Health

Consumption Of Dairy Products Lowers Risk Of Getting Cardiovascular Disease- Study

New study claims consumption of full-fat dairy and dairy products may be more beneficial for the heart

Health experts always recommend their patients to go for low-fat dairy over whole fat milk and milk products due to their high saturated fat content which is believed to increase the risk of cardiovascular disease. But, now, a new global study has surprisingly found that consumption of full-fat dairy and dairy products may be more beneficial for the heart.

The study conducted with 130,000 participants across 21 countries in five continents has found that people who consume three servings of milk daily have lower rates of cardiovascular disease and mortality as compared to those consuming lower dairy levels.

For the purpose of the study, the research team analyzed data collected between January 2003 and July 2018. Participants aged between 35 and 70 were followed up for an average of 9.1 years, during which there were 6,796 deaths and 5,855 major cardiovascular events. Their daily intake of milk and dairy products was recorded during this time.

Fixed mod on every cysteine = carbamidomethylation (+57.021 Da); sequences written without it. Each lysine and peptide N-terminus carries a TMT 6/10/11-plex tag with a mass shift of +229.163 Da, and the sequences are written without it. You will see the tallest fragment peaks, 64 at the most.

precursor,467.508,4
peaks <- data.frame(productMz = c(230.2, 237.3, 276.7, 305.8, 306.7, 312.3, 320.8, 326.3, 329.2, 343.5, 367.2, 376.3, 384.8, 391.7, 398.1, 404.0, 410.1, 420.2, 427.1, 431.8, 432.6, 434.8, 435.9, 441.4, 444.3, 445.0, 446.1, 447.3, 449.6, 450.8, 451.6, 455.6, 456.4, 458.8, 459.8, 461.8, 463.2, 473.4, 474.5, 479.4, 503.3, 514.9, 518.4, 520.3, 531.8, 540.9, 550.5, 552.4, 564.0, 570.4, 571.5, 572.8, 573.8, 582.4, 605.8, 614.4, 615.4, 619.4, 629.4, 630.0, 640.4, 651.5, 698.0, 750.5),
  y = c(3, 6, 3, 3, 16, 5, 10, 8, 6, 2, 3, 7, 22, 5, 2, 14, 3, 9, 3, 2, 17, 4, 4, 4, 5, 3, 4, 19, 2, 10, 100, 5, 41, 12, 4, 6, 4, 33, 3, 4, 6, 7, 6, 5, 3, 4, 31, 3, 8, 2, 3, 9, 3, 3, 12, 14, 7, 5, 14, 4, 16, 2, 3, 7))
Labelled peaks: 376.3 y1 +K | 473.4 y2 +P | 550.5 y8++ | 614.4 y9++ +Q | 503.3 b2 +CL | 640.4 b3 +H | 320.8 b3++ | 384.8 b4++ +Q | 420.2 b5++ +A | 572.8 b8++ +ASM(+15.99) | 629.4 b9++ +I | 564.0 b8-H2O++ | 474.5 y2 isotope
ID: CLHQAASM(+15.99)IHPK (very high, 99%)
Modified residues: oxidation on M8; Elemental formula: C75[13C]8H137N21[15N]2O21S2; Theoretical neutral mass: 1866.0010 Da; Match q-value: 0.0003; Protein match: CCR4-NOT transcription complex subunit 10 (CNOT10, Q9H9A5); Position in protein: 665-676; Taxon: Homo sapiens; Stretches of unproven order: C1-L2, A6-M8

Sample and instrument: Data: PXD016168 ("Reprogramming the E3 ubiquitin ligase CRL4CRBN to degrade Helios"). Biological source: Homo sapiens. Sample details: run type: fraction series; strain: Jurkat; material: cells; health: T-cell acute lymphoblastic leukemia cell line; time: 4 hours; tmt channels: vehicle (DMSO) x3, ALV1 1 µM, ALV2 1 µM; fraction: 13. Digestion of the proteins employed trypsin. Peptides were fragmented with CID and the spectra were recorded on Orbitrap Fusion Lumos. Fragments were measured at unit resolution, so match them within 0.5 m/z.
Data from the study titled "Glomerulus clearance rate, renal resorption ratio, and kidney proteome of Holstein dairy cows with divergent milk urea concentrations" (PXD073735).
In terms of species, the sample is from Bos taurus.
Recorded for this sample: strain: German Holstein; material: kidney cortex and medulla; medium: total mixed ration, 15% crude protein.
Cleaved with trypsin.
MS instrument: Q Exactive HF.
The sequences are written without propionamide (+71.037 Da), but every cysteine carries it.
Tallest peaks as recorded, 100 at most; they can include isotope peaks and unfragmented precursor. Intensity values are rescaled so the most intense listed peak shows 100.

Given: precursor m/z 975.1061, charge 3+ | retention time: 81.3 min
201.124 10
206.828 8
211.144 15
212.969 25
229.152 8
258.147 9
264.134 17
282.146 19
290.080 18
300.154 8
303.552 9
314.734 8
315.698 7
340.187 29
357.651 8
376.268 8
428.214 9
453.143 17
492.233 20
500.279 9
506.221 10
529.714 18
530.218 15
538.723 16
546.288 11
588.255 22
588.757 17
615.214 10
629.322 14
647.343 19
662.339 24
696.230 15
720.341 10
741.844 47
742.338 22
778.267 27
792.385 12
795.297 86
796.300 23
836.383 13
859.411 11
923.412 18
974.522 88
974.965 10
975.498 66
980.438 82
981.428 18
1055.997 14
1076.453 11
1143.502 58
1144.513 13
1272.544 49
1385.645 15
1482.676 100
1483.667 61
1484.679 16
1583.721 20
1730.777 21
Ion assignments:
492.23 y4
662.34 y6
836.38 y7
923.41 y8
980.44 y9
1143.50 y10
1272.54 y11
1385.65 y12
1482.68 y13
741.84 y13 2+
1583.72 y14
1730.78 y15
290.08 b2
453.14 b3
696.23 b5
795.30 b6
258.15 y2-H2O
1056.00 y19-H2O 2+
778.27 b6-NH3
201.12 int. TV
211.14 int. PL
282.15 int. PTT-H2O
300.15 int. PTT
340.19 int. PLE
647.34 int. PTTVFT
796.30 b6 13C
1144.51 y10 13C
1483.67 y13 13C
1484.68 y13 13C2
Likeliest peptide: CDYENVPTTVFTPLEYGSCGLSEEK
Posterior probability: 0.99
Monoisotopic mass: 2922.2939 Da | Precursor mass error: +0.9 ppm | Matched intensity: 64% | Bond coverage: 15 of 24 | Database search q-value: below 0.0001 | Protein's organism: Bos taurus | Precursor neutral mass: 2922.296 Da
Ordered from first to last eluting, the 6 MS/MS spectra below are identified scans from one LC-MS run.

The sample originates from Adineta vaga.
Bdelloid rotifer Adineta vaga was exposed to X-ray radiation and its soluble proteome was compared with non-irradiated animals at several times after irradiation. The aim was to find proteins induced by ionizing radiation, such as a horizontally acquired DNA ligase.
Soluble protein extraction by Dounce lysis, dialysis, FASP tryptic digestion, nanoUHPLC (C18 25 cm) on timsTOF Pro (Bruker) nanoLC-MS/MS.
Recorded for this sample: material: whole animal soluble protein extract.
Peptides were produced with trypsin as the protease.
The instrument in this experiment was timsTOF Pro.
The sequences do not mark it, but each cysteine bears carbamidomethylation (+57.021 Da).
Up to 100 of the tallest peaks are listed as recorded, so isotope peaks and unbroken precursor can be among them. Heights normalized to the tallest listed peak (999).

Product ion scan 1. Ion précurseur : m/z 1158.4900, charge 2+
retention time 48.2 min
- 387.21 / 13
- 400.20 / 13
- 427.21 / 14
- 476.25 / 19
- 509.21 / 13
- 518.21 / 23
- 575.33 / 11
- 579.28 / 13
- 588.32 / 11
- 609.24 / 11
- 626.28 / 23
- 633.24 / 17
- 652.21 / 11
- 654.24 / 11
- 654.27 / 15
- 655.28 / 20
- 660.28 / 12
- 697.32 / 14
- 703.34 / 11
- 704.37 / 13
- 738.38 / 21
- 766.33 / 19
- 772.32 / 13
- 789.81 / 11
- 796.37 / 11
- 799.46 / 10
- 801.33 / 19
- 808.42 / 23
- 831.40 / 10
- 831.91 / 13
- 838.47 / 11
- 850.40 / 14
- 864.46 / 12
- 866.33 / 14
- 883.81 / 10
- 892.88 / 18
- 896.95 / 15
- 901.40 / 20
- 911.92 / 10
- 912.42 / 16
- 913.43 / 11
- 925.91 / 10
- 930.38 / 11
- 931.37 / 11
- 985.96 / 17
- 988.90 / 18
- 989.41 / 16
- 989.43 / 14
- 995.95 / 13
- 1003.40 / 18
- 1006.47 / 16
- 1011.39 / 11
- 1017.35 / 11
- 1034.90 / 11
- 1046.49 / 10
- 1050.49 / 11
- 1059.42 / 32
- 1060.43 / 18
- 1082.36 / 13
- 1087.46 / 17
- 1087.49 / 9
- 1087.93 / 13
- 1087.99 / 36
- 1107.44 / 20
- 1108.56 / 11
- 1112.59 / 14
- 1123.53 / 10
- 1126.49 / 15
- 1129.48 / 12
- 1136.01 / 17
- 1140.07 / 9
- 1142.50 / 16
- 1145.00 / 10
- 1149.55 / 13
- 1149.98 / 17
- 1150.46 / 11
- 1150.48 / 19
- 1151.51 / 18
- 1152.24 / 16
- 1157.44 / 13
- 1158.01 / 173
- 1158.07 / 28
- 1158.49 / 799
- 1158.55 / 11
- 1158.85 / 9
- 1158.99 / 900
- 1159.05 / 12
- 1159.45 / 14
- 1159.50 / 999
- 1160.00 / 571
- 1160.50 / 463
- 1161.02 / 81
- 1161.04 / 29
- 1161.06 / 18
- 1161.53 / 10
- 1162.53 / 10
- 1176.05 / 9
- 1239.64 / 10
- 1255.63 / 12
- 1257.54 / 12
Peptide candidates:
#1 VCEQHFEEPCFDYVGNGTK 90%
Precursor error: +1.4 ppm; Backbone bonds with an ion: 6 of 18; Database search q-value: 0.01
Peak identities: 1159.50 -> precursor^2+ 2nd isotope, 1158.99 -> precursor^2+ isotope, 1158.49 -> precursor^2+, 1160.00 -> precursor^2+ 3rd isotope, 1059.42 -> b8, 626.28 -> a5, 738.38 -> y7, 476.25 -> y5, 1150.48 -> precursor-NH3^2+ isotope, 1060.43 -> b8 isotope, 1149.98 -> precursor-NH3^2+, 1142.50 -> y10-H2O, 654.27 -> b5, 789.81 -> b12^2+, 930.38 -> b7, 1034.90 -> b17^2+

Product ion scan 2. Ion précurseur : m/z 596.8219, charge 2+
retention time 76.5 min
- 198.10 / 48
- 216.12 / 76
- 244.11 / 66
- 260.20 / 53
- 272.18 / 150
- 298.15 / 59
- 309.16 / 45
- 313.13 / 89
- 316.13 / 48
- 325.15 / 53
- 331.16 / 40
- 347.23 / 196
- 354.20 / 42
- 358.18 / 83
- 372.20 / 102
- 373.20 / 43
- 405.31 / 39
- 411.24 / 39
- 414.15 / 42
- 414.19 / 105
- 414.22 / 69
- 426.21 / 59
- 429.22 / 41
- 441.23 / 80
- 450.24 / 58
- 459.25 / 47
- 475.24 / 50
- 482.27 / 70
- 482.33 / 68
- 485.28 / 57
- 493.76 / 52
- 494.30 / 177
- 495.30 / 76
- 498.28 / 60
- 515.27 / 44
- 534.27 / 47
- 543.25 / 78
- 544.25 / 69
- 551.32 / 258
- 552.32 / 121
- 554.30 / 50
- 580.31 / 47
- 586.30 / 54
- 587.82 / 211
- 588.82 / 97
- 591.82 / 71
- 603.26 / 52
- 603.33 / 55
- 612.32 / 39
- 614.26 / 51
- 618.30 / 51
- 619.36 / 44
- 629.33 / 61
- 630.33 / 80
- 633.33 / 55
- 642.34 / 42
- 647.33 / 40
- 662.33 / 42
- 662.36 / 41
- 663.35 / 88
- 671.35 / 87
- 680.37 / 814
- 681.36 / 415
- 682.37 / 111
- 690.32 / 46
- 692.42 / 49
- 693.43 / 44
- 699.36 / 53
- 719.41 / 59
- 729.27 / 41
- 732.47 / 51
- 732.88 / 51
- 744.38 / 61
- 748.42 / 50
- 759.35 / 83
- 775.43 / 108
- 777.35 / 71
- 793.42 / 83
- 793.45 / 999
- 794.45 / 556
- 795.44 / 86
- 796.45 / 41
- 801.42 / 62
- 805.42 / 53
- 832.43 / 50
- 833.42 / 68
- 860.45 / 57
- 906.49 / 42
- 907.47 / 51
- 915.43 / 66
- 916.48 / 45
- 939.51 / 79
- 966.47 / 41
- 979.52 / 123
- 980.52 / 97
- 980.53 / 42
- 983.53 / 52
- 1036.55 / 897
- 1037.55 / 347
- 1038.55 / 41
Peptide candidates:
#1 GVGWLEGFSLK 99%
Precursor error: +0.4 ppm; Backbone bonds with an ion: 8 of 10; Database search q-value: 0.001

They were grouped into four groups- no dairy, less than one serving per day, one to two servings per day, and more than two servings per day. One serving is equal to a 244g glass of milk or yogurt or a teaspoon of butter (5g) or a 15g slice of cheese.

At the end of the study, it was found that the high dairy intake group had lower rates of total mortality, non-cardiovascular mortality, cardiovascular mortality, major cardiovascular disease, and stroke as compared to the no intake group.

While in comparison to the people who took half a serving of whole-fat dairy daily, people who took three servings of whole fat dairy were at a reduced risk of heart disease. The research team also looked at the differences in health benefits provided by milk and yogurt compared to butter and cheese. Milk and yogurt were found to be healthier choices.

The researchers concluded that the consumption of dairy should not be discouraged.

The research study has been published in the latest issue of the journal The Lancet.

Caroline Finnegan

A professionnal journalist for the past ten years, I cover global news and economic affairs for The Chief Observer.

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